By Kieran Osborne, MBus, CFA®
Partner, Chief Investment Officer
Welcome to Mission Wealth’s market perspectives for the third quarter of 2021. I’m Kieran Osborne, Chief Investment Officer at Mission Wealth and I’m excited to be presenting our outlook on the economy and financial markets.
This presentation will cover three broad themes: an update on the market, our thoughts on the economy, and our outlook moving forward. Each theme has it's own video so it's easy for you to watch or read your market updates.
Despite recent volatility tied to the Delta COVID variant, stocks continue to experience strength in 2021, primarily driven by continued economic reopening and positive economic revisions, earnings strength, and ongoing accommodative policies. Corporate stock buybacks have surged this year, and may help to underpin stock prices, while measures of risk appetite appear to have normalized, which we believe is a constructive sign. Bond prices have stabilized over recent months as inflation expectations – while still elevated – moderated after peaking in May.
Turning to the economy, the Delta variant has caused an uptick in coronavirus cases recently and some concerns regarding the economic recovery, though the preference by officials appears to be to push increased vaccinations rather than new restrictions. Importantly, as global vaccine rollout continues, we expect more limited economic impact from any potential future flare ups. We anticipate 2021 will post the strongest economic growth since the 1980’s and the economy is set to fully recover to pre-COVID levels as of the end of Q2. As vaccine rollout continues globally, we anticipate further improvements in growth abroad, particularly in emerging market countries.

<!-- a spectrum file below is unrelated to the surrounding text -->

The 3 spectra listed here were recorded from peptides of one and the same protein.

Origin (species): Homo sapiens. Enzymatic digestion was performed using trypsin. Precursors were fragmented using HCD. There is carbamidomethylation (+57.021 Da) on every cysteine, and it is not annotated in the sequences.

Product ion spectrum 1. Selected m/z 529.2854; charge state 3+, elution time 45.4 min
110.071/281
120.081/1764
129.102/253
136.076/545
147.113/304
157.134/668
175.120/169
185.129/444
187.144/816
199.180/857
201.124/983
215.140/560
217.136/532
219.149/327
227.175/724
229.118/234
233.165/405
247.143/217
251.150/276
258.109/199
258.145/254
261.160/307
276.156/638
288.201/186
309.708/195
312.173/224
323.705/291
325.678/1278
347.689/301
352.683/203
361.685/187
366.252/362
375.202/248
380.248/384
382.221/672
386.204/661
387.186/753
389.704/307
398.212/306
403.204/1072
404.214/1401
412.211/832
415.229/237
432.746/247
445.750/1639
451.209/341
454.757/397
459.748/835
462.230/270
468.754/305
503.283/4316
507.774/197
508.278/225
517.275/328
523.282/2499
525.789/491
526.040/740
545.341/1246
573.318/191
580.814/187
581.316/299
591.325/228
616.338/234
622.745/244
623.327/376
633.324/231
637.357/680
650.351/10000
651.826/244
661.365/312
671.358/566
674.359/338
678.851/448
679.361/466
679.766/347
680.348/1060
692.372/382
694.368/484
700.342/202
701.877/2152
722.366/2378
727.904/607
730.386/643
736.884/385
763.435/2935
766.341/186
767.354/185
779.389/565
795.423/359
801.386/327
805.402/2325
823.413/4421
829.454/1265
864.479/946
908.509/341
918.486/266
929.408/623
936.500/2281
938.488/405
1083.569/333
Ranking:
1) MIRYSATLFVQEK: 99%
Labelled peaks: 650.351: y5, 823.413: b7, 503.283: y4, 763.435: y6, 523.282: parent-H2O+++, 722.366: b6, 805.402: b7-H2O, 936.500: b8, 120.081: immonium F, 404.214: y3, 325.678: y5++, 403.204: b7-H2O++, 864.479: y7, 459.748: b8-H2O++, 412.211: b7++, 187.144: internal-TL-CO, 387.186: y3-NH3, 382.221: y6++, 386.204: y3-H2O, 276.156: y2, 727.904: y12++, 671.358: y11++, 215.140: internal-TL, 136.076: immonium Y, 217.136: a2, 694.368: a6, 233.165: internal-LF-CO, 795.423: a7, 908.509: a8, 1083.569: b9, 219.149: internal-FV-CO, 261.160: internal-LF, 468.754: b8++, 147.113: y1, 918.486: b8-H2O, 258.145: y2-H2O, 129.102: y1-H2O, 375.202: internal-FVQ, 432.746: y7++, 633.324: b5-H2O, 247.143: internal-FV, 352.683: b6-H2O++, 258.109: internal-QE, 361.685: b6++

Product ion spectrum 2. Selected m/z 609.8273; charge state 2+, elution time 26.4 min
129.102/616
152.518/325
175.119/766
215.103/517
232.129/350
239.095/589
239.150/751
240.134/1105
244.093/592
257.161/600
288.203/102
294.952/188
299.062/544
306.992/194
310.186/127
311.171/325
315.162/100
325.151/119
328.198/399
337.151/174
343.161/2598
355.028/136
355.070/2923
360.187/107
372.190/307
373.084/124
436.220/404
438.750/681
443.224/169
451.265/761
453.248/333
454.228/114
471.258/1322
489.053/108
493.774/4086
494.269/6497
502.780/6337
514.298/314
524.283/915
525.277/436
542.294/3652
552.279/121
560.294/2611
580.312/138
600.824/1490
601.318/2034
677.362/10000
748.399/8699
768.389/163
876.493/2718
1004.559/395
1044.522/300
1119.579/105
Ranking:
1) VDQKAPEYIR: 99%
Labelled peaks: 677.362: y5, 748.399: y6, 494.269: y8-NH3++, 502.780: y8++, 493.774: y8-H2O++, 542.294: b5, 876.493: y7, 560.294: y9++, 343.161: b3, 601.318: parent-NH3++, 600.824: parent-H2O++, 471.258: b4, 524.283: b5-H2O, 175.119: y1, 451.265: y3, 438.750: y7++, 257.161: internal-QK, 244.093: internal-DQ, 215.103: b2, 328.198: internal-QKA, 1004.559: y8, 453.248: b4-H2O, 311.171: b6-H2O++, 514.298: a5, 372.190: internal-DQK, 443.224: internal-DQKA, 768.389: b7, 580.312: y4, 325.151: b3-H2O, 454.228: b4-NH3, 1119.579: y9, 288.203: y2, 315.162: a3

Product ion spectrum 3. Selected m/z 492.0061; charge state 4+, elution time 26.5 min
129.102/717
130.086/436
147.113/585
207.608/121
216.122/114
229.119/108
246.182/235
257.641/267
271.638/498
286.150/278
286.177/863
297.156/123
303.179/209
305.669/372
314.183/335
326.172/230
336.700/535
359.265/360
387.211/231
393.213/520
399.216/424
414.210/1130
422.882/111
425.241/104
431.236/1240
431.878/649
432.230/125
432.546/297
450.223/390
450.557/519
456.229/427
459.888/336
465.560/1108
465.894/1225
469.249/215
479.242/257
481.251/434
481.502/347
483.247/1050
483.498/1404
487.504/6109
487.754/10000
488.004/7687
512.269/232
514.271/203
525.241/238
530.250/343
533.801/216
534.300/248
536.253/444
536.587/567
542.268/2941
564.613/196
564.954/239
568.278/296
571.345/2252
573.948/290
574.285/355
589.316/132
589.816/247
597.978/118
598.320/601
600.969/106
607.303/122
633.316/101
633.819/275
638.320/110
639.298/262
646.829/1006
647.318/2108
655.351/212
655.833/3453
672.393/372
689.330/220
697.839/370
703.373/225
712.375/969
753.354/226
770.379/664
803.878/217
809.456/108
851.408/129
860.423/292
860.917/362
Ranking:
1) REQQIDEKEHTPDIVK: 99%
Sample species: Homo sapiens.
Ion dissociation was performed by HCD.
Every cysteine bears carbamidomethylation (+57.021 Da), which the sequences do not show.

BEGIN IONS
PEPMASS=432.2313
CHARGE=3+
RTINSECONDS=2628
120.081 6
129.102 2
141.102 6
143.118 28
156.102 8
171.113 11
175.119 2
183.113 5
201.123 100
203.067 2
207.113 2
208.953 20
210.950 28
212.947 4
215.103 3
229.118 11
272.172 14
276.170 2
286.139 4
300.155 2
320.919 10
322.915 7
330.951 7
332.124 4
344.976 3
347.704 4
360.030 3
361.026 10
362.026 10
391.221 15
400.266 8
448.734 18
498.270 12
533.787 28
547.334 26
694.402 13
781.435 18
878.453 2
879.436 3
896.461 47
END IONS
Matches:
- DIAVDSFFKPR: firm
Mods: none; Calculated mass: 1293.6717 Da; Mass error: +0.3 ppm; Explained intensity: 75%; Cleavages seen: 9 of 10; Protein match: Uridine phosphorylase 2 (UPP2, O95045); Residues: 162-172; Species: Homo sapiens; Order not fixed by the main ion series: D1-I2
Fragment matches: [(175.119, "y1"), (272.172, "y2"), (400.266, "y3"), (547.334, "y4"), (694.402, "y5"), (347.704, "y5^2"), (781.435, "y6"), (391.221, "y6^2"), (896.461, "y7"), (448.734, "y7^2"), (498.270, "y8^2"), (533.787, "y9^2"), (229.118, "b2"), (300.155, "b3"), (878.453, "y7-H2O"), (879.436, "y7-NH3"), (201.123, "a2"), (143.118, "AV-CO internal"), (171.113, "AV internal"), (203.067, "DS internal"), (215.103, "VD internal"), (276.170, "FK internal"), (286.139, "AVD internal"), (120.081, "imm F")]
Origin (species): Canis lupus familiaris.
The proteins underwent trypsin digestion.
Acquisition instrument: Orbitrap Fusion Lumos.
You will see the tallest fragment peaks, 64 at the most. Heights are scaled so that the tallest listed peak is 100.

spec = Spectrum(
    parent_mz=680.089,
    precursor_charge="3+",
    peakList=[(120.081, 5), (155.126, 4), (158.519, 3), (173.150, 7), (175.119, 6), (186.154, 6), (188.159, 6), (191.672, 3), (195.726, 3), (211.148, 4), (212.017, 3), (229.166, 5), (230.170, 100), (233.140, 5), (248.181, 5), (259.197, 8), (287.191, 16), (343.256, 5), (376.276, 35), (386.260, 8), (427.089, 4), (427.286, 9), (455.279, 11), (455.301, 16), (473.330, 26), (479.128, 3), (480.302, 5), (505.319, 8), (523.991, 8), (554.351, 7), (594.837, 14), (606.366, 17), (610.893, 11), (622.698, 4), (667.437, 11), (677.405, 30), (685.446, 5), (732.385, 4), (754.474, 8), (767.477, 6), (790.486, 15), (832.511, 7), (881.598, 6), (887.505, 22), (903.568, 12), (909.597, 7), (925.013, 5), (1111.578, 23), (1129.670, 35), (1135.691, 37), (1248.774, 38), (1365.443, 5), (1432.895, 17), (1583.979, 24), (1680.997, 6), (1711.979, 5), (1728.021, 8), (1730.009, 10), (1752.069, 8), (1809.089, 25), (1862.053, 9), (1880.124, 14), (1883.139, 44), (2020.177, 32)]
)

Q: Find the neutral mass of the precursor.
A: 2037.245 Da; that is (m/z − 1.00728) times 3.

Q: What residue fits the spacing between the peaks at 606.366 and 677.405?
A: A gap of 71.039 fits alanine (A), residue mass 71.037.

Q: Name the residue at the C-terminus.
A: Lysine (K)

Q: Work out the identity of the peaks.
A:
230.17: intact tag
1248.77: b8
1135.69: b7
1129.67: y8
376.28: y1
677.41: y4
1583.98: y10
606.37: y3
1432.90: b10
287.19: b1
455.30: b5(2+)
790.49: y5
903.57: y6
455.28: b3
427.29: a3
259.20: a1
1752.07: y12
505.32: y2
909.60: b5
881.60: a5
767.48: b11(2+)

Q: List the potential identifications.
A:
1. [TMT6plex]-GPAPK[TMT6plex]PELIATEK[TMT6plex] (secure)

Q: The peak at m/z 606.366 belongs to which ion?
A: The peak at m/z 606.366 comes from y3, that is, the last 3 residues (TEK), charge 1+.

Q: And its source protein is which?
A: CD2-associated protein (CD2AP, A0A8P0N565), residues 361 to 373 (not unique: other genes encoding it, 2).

We consider inflation is likely to abate after peaking this year as supply disruptions and wage pressures ease and productivity enhancements take effect. Given the strong economic backdrop, we expect the Fed may bring forward its first interest rate increase, potentially raising rates towards the end of 2022. Lastly, tax policy is likely to remain in flux for several months and any tax increases are unlikely to take effect until Jan of next year. We believe Congress may eventually pass a scaled back version of Biden’s initial proposals and any market volatility associated with tax policy is likely to be short-lived.